Ever year, 7.5 million people die of cancer, 13% of world deaths. Of these, 1.5 million are from trachea, bronchus and lung cancer. Lung cancer is very difficult to treat with bleak prospects for most patients: over 85% of patients diagnosed with lung cancer die as a result of the disease. Is this high death rate due to a lack of funding to search for treatments or is lung cancer simply much harder to cure than other cancers.
Lung cancer receives much lower funding than many other types of cancer. For example, in the US, research funding per breast cancer death is over $26,000, whereas for lung cancer deaths it is only $1,442. Why does lung cancer research receive so little funding compared to breast cancer, when there appears to so much scope for saving lung cancer sufferers?
It could be because of prejudice against lung cancer – many patients are stigmatised because lung cancer is thought of as a disease of smokers. In the UK lung cancer received just 5% of funding targeted as specific cancers whereas breast cancer got 19%. A recent survey showed that about 25% of people in the US, UK, Canada and Australia felt less sympathy towards those with lung cancer because of its association with smoking. Perhaps this is leading to fewer people and organisations donating money towards lung cancer research.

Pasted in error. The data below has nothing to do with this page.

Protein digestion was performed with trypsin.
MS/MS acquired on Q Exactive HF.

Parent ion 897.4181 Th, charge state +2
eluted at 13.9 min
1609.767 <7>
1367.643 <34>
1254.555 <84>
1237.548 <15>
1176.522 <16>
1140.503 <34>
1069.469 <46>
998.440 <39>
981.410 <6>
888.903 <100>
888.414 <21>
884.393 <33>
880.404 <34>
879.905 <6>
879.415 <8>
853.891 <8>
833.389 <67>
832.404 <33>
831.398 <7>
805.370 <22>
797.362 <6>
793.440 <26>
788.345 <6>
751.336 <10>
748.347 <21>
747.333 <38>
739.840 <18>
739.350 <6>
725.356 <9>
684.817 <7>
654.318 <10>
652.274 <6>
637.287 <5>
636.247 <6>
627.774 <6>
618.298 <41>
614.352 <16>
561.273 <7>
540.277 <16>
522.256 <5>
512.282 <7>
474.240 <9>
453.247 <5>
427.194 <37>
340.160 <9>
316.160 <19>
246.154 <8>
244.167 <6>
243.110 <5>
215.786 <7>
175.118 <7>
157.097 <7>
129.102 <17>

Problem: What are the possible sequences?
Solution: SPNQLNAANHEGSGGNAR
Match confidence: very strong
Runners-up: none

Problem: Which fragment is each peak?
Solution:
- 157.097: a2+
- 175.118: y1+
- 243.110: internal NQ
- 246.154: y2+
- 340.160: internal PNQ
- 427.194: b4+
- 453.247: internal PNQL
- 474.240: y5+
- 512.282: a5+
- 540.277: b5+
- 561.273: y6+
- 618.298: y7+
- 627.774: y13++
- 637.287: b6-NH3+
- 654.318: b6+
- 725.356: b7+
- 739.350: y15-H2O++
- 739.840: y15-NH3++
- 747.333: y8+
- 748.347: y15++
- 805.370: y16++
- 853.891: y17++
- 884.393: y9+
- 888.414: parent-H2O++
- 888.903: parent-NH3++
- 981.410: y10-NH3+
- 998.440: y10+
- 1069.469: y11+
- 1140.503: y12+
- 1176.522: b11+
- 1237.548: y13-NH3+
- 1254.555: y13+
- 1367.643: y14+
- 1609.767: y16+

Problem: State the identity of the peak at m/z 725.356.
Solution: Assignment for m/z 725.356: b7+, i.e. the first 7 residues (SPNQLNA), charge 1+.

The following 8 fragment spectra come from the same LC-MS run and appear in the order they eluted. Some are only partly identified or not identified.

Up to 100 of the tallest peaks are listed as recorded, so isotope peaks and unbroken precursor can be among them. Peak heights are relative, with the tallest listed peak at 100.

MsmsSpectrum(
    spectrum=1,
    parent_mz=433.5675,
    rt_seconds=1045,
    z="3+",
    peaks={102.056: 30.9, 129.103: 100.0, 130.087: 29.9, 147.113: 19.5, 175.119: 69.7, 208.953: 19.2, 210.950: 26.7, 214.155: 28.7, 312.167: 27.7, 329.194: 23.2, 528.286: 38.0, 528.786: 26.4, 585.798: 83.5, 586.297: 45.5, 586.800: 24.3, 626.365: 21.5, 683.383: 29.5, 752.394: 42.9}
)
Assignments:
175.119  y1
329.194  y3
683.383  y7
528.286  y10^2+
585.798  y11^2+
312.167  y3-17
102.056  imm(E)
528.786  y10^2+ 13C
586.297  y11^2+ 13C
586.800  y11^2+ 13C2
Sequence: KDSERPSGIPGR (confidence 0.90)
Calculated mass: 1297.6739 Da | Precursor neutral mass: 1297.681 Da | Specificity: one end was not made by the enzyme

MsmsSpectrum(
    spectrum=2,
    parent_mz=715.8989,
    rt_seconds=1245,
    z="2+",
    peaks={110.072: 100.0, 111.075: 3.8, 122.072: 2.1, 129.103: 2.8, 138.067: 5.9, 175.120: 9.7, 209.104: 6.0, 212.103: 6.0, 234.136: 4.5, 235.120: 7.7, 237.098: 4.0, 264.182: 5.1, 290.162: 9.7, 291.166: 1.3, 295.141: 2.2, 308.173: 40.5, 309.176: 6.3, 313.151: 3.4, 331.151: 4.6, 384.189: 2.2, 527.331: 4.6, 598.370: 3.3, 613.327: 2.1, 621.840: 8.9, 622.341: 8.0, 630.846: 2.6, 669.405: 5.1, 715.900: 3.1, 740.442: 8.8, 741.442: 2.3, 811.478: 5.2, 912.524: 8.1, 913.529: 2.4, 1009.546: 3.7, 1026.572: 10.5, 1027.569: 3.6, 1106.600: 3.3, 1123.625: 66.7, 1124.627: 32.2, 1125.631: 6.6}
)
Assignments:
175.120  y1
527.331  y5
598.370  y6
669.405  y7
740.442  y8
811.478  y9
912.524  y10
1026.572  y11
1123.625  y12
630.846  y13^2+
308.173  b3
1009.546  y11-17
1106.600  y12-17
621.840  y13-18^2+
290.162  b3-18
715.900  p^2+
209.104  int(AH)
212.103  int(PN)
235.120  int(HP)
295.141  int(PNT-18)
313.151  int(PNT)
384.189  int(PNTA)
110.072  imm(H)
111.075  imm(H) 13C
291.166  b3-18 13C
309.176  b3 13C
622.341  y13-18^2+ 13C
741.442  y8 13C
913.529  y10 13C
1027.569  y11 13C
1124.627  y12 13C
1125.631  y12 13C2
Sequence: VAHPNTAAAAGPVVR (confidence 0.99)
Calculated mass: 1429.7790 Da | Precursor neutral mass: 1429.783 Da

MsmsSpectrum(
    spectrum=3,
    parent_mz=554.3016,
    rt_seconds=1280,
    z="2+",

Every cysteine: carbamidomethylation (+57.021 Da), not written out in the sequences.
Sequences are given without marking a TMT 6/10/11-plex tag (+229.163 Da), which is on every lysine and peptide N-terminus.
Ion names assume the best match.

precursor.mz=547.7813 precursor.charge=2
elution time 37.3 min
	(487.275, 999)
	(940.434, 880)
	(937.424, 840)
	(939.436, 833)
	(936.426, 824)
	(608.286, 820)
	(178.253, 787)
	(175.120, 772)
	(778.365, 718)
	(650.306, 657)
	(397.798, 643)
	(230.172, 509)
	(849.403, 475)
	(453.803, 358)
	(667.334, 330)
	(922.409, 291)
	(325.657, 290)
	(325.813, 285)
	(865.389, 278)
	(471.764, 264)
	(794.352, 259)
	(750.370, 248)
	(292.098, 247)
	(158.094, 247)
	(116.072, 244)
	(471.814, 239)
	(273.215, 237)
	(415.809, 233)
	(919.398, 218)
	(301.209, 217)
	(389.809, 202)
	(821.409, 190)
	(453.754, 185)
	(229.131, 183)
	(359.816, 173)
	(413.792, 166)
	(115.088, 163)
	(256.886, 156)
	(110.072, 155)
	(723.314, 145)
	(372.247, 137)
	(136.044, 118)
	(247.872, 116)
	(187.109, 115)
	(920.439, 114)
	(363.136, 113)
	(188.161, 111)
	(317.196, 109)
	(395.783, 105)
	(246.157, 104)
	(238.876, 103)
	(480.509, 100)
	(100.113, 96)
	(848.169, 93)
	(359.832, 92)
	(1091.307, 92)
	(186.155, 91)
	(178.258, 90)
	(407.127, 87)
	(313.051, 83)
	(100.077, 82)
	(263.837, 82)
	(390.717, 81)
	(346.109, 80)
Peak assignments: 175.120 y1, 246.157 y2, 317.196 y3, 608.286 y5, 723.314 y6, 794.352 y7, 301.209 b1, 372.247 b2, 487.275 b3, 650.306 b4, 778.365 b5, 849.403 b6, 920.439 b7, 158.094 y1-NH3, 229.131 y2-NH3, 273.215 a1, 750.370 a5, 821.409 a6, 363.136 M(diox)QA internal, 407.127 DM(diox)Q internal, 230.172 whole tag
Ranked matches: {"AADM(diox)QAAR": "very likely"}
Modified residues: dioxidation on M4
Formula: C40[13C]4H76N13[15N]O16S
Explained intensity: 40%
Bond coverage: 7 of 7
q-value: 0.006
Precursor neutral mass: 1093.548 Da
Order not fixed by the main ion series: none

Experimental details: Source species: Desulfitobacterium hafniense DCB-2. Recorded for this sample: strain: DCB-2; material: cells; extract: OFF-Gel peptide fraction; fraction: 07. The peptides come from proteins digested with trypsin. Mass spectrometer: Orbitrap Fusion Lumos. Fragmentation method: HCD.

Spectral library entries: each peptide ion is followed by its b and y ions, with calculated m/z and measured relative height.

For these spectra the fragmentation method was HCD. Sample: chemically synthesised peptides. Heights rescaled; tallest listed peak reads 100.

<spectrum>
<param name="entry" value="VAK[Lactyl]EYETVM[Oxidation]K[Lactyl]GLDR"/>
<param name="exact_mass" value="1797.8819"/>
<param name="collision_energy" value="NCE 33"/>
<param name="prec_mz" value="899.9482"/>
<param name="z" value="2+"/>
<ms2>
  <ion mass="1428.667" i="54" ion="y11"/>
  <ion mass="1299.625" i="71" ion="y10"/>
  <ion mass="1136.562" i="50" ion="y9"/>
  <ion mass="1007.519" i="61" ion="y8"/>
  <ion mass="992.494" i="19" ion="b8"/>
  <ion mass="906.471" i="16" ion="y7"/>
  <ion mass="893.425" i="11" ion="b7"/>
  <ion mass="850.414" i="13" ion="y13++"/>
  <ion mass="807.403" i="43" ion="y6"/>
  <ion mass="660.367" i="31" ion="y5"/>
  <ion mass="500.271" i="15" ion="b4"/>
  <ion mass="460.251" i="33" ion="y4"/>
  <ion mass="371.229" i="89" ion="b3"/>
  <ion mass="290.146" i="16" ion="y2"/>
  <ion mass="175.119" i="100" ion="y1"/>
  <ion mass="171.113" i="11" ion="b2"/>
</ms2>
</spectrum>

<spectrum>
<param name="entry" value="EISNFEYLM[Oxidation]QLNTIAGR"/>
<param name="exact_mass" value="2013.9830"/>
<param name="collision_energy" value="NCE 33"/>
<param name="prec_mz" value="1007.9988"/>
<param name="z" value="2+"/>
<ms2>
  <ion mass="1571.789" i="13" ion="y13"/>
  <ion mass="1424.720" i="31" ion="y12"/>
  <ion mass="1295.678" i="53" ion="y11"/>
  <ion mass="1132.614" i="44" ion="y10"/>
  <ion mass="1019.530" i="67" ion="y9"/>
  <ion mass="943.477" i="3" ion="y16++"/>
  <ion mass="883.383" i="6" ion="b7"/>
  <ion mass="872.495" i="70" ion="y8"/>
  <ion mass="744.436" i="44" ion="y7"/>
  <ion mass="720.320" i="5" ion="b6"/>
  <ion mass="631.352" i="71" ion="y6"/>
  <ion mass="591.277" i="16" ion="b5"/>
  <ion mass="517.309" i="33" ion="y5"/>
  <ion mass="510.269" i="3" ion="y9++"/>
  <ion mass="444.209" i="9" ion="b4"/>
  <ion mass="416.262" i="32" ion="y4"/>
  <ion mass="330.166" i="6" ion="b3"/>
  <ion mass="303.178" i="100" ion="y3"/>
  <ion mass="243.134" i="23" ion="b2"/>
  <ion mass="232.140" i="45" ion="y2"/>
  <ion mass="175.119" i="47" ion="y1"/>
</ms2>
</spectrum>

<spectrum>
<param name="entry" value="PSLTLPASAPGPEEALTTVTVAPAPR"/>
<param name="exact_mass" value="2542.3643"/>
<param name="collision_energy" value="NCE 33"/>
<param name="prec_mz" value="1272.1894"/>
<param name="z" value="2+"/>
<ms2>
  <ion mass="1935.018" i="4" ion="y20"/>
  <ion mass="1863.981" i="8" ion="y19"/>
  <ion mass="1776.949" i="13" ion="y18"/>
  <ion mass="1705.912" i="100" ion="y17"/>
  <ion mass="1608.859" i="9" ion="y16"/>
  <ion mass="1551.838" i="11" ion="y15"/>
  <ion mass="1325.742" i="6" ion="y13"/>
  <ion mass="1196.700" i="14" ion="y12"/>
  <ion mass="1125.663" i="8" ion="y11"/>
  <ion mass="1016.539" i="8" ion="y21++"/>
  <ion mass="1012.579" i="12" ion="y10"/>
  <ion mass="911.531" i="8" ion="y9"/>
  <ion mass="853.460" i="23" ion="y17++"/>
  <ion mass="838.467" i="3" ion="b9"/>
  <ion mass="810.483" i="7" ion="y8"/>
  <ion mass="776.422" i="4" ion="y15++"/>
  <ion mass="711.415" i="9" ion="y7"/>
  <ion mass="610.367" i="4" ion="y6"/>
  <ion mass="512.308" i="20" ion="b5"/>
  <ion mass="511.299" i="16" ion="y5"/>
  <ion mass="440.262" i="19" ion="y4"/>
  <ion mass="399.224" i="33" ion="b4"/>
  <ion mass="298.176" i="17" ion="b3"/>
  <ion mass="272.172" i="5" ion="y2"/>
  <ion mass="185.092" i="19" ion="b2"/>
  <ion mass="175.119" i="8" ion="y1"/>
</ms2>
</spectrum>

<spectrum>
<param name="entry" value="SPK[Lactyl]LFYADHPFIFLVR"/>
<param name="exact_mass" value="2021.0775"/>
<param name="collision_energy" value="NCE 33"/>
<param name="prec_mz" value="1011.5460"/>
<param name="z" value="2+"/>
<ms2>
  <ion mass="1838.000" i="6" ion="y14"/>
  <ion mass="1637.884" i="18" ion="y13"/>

Futhermore, as well as changing the attitudes of the public to encourage them to donate to lung cancer charities, the medical community needs to chage its attitudes to tthink more positively about lung cancer patients rather than giving up on them. Many patients face an uphill battle to get appropriate treatments and to find willing physicians. Lots of these patients suffer from prejudice against lung cancer, so aren’t able to access treatments, such as a specific molecular diagnoses, which could prolong their lives.